BUGARACH, France — The peacefulness of the Sals River Valley at the foothills of the Pyrenees in France belies its violent, enigmatic history. Once the place of ancient marauding Visigoths, its small villages were also home to the mystical Cathars and to the protectors of the cloth, the Knights Templar – both eliminated by inquisitions and despotic rulers.
Roughly two years ago, the peace of this land was broken once again by strange rumors surfacing online about Bugarach Mountain, a rocky beacon presiding over the landscape.
According to some reports, the peak of the mountain conceals an alien spaceship. Other sources say it is part of an alien space-time portal. The origins of the UFO stories have been difficult to trace, but have generated a response bordering on hysteria. Under normal circumstances, probably, such bizarre claims would have slunk away unnoticed or been relegated to the crazy bin. But, as they say, timing is everything.
Advertise | AdChoices
For years, doomsayers warned that the end of a 5,125-year cycle in the Maya timekeeping system, which culminated on Dec. 21, would also signify the end of the world. In recent months, the UFO story has taken over the public imagination. Instead of being passed off as nonsense, Bugarach and its "resident UFO" became star European players in a global doomsday pantomime. And when it was announced that the regional authorities were calling in police and paramilitaries to prevent cultists from ascending the peak on doomsday, the village became the center of a media storm — a different kind of pantomime altogether.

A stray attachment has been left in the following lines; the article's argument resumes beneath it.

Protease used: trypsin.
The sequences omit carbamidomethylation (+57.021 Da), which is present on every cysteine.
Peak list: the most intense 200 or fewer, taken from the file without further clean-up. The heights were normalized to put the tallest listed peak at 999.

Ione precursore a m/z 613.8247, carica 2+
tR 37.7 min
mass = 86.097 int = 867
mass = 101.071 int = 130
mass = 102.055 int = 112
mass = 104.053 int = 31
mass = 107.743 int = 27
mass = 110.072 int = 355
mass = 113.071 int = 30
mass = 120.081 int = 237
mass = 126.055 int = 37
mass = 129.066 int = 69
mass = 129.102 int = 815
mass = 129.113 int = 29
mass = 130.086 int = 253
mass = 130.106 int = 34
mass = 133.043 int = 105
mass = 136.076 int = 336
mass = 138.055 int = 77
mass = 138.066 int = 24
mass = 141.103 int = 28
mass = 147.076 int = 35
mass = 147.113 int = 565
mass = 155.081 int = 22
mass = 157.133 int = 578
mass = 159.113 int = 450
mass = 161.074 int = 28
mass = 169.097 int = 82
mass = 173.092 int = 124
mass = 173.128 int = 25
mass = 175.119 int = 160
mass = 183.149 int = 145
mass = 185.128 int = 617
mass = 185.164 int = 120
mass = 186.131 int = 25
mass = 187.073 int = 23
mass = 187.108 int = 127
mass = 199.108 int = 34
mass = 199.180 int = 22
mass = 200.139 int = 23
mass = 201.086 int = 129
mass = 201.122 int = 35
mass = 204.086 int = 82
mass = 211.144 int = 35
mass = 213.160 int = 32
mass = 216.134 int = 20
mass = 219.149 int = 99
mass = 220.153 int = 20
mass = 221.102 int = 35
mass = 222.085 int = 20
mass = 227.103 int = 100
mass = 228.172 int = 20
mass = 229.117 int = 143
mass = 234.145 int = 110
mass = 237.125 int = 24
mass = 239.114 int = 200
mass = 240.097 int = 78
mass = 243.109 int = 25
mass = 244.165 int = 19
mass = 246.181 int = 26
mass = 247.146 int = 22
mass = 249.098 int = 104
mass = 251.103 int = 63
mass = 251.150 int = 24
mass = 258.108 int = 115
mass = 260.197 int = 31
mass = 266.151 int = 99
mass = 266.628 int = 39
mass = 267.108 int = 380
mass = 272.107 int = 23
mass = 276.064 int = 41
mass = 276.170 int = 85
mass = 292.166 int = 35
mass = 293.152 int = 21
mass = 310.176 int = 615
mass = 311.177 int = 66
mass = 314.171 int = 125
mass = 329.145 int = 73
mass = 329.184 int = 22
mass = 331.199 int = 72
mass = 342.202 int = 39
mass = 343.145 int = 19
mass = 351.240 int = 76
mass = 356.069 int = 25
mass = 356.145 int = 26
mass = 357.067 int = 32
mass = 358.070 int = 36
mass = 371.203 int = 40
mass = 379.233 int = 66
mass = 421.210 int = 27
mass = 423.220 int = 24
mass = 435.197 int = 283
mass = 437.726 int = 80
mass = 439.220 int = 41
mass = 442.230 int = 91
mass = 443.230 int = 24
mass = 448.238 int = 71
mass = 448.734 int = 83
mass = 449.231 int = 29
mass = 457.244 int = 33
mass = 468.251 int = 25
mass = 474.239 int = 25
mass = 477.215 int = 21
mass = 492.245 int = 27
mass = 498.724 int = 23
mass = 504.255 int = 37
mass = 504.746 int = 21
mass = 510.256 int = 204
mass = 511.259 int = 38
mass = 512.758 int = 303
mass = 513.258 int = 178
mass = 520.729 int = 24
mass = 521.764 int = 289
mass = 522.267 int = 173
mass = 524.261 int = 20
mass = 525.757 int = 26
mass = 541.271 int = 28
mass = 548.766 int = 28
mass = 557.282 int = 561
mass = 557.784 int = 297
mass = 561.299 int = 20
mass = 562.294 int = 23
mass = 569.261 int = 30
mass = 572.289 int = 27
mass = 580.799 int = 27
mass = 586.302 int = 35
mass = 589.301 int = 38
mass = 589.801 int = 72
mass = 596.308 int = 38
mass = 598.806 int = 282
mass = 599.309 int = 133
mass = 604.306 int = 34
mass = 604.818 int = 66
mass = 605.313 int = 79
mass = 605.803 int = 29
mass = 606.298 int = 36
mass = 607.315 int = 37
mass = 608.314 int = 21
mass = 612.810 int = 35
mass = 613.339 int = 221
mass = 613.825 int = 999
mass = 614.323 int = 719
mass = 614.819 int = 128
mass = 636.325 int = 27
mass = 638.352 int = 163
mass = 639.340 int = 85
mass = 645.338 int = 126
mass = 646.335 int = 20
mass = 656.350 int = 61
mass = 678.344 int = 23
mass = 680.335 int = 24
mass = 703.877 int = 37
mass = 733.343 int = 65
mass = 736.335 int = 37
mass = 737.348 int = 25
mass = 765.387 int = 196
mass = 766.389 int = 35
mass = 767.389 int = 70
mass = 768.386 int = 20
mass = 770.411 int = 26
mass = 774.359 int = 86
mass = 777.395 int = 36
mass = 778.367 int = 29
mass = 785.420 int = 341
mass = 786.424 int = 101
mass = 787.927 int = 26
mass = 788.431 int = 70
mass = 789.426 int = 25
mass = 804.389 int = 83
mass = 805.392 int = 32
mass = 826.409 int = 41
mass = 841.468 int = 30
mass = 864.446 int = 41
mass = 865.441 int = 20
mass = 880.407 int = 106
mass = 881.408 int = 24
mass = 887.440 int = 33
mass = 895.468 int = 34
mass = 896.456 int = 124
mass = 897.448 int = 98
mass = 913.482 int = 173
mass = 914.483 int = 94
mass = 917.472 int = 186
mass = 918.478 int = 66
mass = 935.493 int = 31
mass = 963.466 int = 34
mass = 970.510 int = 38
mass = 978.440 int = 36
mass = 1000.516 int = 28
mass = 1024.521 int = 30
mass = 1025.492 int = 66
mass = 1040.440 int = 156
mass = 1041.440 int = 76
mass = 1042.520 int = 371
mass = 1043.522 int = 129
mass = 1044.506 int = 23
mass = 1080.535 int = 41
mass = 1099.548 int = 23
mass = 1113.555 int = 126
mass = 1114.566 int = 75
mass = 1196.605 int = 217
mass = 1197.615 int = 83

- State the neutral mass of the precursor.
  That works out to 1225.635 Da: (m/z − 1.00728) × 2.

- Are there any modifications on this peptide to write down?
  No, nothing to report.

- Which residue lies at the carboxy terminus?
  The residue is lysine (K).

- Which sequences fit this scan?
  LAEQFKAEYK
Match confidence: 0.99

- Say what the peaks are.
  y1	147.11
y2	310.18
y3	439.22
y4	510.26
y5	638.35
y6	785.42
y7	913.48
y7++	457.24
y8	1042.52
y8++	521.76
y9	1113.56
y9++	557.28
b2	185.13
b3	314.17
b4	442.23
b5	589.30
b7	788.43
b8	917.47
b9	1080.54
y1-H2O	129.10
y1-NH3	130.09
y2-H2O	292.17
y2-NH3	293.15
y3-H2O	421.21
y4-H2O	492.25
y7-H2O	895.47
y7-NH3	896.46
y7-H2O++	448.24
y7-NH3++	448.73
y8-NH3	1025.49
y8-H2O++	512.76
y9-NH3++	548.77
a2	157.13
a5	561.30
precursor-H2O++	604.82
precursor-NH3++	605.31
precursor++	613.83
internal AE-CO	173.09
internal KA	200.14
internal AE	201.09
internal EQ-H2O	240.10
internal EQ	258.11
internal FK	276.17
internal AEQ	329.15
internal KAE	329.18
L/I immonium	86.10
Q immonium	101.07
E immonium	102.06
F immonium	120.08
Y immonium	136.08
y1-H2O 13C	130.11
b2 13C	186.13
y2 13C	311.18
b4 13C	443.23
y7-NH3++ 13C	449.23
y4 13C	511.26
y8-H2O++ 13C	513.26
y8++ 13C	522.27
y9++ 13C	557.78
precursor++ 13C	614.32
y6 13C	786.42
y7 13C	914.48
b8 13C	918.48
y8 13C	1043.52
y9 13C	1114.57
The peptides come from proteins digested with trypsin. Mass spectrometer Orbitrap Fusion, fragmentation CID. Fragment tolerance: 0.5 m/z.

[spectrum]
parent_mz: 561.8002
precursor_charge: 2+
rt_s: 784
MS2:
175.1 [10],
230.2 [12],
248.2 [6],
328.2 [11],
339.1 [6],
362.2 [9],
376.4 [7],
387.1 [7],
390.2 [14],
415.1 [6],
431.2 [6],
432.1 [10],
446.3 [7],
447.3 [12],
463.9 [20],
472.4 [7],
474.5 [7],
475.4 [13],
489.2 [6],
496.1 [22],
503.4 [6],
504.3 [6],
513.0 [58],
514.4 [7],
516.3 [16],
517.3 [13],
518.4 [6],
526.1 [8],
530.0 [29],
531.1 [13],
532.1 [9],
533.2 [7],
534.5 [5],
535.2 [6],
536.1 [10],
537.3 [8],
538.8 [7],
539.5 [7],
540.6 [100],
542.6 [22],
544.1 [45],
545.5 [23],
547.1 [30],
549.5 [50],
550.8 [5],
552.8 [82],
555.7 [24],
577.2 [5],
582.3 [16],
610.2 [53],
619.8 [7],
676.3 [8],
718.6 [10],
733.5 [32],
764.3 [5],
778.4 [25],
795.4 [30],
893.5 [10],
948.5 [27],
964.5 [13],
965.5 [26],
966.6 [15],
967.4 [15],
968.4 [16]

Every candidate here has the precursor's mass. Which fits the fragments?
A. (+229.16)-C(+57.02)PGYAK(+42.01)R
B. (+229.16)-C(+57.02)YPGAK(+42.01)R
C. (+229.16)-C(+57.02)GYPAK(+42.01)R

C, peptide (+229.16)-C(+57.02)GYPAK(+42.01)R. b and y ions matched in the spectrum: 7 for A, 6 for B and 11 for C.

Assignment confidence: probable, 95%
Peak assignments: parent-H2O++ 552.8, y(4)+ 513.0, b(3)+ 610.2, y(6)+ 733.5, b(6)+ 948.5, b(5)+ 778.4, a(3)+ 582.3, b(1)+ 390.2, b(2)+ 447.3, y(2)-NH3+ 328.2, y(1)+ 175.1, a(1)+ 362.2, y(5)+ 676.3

Driving into the village on the morning of Dec. 19, a number of elements met the eyes: telltale blue uniforms and police vans peppering the sides of the roads, smoke rising languidly from stone chimneys, the looming figure of Bugarach Mountain. Other sights included columns of SUVs and satellite trucks snaking their way along the country roads. Roving packs of groomed-yet-rugged types with press passes and hungry looks were busy claiming positions within cordoned-off areas in the village.
No sight of cultists, or for that matter, anything more otherworldly than a mass of waterproof jackets and the hardened boots of teams waiting for their scoop. Soggy fields bordered with caution tape were reserved for vehicles, and over the course of the day the fields became emblazoned with acronyms and company crests, resembling an army of knights from different royal houses, awaiting battle.